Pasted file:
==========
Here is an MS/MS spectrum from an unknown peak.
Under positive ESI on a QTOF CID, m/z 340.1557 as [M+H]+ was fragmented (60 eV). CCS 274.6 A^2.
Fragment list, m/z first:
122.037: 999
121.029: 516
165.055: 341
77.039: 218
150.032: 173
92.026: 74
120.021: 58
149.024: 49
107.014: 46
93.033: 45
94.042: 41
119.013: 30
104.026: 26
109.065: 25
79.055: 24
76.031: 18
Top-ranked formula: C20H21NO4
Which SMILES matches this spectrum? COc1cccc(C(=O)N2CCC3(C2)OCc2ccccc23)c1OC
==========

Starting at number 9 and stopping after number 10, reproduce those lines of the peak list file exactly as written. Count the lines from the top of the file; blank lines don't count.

92.026: 74
120.021: 58